Robinson GreigBoston-based startup generalist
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Founder @ Ferris Product Designer 2X Techstars Boston Alum Mechanical Engineering undergrad Upcoming Harvard Business School MBA student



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I'm currently in the early stages of founding a new messaging service called Ferris. In the first six weeks, I have developed a prototype, acquired 1000 users (with very high satisfaction ratings), and have began the process of building out my team and finding investors.

I also don't know how to code.

It's important to focus on your strengths, instead of what you don't know. Before you write a single line of code, think about business models, or try to find investors, start by developing an understanding of the problem you are solving and who experiences that problem. If you can clearly answer "What problem am I solving?" and "Who experiences this problem?," then you will be able to spin a story about why what you are doing matters.

That's important.

When you have a clear understanding of the impact your product/business will have on the world, then your ability to recruit team members and investors will greatly increase.

How should you go about answering these two crucial questions? It's an iterative process of prototyping and talking to potential customers.

When you first start, you should recognize that everything you think you know about your product is an untested assumption (no matter how certain you think you are). Start by listing everything you assume you know about the problem/customer /how your product solves this problem.

For each assumption in your list, find a way to test each of these assumptions to uncover whether they are true or false.

When an assumption is found to be true - congrats, you have just solidified your understanding of what you are building and why it matters. When an assumption turns out to be false, don't take it personally. Go back to the drawing board, adjust your model/list of assumptions accordingly, and try try try again.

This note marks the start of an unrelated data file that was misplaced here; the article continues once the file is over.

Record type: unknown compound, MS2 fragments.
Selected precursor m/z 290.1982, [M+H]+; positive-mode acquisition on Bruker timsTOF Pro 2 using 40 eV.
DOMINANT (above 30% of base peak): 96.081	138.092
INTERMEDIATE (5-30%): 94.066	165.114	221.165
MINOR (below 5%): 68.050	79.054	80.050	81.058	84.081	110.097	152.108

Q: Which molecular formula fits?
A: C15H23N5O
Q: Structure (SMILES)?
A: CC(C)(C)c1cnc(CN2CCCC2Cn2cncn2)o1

I'd be more than happy to talk you through this process in more detail. Let me know if you would like to set up a phone call.


Marketing your co-working space is no different than marketing any other product or service. You need to communicate the value of the space to your target demographic.

A general marketing principle is to give people a taste of the product or service that makes them want to come back to buy the whole thing. What does that look like for your co-working space? Getting people in the door.

WeWork (a chain of co-working space valuations, whose valuation is now $10B) came up with a brilliant answer to getting people into their co-working spaces. Anyone, and I mean ANYONE, is allowed to use WeWork spaces to host an event for FREE, as long as they thank WeWork for hosting the event. This sounds absurd, but it gets people in the space. Every single person who attends these events sees the beautiful co-working space and all of its benefits. They can imagine themselves working there.

That's powerful.

Hope this helps! Happy to help you brainstorm other marketing hacks to get your space off the ground.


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